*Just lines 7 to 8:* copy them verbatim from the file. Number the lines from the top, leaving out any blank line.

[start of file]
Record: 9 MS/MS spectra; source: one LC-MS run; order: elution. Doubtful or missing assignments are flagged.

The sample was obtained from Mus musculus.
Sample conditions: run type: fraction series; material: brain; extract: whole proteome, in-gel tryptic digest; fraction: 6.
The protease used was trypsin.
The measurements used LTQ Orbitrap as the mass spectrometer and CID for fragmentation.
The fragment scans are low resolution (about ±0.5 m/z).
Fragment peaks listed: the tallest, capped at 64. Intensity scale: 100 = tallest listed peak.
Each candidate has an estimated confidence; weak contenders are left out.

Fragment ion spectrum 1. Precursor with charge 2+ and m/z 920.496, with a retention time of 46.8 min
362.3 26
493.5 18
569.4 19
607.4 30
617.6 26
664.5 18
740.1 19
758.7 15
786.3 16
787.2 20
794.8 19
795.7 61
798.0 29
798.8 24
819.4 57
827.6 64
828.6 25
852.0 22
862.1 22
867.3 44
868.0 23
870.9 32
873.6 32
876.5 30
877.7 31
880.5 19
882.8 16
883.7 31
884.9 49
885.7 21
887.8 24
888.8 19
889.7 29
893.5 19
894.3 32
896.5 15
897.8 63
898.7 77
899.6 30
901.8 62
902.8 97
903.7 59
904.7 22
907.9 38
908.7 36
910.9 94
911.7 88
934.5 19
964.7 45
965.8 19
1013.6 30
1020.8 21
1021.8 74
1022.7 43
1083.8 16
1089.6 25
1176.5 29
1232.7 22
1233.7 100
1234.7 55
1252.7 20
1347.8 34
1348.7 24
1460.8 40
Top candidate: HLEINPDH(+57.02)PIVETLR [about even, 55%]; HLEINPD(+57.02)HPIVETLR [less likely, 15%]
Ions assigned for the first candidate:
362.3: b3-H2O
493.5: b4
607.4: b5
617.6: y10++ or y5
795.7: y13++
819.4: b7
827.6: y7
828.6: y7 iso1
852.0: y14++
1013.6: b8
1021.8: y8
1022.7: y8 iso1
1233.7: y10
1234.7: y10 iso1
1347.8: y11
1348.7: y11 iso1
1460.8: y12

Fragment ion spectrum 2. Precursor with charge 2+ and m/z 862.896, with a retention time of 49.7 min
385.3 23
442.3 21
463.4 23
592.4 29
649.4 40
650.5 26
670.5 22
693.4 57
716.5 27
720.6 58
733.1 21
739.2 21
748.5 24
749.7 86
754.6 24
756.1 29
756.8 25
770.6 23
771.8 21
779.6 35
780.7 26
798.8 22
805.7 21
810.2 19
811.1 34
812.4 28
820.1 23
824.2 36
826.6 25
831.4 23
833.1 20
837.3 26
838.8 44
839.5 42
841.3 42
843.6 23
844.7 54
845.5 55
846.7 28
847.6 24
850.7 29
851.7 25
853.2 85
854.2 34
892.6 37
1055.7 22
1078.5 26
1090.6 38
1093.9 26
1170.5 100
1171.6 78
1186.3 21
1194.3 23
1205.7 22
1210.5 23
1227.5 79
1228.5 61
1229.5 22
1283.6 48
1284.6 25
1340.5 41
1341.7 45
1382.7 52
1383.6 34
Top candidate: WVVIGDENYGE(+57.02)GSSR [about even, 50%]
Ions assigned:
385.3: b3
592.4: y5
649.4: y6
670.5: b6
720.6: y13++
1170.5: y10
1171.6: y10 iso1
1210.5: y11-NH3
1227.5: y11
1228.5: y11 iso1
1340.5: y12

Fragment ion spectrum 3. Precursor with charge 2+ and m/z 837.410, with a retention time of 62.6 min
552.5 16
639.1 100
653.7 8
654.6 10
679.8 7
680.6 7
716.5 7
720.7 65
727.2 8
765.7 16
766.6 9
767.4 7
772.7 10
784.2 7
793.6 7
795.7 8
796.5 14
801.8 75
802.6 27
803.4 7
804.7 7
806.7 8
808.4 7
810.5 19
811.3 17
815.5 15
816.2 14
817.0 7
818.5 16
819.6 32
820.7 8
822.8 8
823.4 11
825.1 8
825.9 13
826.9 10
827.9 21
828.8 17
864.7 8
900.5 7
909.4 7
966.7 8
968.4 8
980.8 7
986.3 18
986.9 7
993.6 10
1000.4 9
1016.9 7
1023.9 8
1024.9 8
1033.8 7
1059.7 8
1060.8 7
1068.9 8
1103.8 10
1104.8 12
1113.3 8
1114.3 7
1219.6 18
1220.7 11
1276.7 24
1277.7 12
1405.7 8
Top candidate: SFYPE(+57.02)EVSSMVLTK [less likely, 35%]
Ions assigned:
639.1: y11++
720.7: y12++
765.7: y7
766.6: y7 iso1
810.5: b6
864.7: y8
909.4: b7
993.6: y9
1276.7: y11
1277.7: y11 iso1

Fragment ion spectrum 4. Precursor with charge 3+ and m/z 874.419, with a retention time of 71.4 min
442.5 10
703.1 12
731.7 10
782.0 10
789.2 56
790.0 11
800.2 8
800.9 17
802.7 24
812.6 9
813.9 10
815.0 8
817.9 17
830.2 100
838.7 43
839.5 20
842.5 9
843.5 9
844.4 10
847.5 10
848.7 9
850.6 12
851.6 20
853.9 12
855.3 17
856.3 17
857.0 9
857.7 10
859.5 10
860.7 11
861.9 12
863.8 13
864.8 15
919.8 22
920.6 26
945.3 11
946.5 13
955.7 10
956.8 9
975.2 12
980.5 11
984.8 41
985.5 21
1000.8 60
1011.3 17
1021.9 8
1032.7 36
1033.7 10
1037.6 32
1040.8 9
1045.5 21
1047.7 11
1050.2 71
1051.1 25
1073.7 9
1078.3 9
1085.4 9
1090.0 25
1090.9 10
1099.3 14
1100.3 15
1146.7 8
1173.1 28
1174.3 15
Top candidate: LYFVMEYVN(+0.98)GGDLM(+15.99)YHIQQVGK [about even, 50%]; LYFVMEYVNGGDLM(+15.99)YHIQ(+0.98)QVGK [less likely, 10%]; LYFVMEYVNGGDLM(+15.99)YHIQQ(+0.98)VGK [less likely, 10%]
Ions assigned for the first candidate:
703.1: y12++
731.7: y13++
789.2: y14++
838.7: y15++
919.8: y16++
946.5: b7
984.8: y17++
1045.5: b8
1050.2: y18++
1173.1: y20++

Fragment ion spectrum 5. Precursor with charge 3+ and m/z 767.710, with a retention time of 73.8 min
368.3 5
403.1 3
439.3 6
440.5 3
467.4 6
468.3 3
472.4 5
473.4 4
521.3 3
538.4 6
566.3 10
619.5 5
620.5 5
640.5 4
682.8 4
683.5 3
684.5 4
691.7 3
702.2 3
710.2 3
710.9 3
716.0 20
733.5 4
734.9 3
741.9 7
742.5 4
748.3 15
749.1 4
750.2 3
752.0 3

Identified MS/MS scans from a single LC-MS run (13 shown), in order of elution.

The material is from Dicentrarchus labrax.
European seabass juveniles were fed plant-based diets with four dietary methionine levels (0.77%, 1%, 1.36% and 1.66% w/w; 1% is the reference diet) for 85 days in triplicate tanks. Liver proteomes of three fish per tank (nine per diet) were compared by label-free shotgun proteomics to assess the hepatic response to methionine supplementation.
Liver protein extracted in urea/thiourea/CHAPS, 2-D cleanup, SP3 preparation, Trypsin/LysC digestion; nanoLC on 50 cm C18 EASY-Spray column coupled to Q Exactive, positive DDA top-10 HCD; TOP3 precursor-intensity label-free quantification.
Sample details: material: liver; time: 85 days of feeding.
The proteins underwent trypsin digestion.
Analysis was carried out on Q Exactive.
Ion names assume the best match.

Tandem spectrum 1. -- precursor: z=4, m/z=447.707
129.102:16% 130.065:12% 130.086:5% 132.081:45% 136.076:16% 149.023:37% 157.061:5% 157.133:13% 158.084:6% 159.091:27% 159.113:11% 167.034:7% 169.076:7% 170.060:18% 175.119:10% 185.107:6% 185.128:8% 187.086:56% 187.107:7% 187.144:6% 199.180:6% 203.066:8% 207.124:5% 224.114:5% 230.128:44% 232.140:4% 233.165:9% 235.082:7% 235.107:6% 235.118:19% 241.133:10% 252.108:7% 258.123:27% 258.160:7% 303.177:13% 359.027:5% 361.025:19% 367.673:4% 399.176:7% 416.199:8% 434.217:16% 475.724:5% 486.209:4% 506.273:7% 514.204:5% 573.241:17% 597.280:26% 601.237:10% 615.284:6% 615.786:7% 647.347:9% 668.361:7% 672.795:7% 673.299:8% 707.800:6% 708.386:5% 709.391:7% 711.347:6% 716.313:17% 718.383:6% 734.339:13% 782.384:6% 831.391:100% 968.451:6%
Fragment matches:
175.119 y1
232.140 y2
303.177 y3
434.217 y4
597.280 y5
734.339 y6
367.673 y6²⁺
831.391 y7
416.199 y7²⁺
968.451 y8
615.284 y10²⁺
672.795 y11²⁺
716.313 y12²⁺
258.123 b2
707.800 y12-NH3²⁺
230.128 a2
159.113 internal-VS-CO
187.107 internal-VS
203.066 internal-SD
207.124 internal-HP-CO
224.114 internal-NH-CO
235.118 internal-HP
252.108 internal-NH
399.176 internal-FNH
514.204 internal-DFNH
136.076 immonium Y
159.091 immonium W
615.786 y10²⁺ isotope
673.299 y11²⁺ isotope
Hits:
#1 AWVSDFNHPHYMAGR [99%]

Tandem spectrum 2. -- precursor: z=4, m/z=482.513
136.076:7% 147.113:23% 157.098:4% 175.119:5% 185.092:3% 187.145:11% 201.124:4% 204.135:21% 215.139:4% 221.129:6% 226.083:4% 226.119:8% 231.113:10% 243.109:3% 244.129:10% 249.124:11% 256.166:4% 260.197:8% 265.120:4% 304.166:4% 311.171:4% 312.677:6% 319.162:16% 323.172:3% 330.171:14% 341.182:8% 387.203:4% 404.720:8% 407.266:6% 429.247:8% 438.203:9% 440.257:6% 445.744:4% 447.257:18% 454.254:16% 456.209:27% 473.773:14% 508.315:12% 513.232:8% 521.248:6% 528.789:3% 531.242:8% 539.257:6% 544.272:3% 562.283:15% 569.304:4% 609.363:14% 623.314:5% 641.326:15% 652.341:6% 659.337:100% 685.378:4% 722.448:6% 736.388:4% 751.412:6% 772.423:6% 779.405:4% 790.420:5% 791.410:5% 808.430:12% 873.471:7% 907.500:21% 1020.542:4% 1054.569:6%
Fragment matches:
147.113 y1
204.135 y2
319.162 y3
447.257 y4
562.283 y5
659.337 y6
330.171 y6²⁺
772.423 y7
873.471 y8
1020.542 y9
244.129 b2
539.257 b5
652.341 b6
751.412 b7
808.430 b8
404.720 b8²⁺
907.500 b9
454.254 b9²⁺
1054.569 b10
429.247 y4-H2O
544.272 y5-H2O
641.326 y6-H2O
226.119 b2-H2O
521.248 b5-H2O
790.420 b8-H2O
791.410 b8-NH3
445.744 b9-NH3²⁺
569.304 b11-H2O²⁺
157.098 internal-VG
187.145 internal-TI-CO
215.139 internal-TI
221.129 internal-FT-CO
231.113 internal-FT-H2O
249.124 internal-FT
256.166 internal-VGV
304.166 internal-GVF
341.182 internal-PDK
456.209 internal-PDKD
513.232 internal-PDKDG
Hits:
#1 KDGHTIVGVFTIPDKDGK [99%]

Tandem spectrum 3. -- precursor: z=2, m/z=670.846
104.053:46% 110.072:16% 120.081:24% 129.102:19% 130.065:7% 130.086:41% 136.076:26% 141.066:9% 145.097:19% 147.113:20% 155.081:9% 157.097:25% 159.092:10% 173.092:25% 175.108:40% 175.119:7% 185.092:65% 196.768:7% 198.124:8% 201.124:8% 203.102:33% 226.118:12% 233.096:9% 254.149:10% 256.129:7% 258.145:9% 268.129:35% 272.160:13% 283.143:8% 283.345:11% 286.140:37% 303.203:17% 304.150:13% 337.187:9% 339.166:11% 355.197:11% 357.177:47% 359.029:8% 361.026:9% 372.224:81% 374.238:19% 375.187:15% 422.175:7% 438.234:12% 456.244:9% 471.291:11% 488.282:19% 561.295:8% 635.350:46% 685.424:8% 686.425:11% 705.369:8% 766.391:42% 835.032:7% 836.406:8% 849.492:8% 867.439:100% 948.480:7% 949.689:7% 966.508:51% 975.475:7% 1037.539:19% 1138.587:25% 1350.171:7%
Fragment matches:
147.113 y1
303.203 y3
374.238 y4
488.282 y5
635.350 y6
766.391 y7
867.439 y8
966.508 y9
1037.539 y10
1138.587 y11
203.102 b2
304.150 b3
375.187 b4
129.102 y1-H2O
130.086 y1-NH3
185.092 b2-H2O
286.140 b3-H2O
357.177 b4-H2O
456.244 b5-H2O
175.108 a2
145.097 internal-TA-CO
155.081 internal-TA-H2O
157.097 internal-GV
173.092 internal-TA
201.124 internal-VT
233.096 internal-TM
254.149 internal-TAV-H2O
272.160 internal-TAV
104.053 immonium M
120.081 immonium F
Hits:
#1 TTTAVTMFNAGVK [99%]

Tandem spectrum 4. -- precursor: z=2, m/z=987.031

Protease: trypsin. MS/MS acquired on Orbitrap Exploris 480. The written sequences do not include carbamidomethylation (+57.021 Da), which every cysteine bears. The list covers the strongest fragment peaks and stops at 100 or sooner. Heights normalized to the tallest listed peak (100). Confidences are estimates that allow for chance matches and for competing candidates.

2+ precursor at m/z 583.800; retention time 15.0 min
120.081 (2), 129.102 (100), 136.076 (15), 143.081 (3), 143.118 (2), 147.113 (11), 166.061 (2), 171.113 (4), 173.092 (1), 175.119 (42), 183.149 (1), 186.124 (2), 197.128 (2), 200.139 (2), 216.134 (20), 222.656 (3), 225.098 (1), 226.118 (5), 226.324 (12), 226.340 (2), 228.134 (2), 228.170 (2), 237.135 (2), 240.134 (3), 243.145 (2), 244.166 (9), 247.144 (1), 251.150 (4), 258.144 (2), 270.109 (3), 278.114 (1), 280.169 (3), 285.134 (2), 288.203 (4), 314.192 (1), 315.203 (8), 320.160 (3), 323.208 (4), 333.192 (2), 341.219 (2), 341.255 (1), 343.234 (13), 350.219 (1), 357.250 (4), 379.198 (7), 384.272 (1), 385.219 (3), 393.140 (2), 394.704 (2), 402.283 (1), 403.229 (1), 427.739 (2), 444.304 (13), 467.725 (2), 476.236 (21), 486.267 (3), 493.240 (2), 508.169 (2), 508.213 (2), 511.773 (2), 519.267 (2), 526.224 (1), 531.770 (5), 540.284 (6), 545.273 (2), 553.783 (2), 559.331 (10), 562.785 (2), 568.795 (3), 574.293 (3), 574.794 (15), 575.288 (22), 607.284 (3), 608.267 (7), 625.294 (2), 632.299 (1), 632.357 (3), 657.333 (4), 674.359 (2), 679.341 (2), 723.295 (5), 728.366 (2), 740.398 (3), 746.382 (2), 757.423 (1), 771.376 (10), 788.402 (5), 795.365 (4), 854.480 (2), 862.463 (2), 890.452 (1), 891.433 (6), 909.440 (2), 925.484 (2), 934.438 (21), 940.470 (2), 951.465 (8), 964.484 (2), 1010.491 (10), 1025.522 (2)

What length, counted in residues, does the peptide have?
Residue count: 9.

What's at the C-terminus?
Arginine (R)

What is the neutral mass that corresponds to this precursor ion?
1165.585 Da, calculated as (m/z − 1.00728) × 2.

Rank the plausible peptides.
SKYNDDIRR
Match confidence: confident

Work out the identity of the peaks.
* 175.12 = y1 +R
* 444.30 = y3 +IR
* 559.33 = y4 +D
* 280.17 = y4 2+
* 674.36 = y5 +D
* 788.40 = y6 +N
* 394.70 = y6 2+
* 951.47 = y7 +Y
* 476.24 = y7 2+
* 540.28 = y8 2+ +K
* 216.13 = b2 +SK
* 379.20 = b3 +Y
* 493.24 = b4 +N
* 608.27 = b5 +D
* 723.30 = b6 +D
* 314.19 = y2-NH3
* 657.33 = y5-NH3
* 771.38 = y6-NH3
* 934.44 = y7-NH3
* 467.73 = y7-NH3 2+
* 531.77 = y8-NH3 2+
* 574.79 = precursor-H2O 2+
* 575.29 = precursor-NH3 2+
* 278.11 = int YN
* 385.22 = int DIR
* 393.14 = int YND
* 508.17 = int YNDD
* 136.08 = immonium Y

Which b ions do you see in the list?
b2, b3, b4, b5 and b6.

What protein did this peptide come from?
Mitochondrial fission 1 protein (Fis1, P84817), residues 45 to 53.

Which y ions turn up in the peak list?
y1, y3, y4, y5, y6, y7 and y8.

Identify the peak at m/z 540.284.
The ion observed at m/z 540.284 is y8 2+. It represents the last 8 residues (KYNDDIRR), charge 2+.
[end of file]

Fragment peaks listed: the tallest, capped at 64. Intensity scale: 100 = tallest listed peak.
Each candidate has an estimated confidence; weak contenders are left out.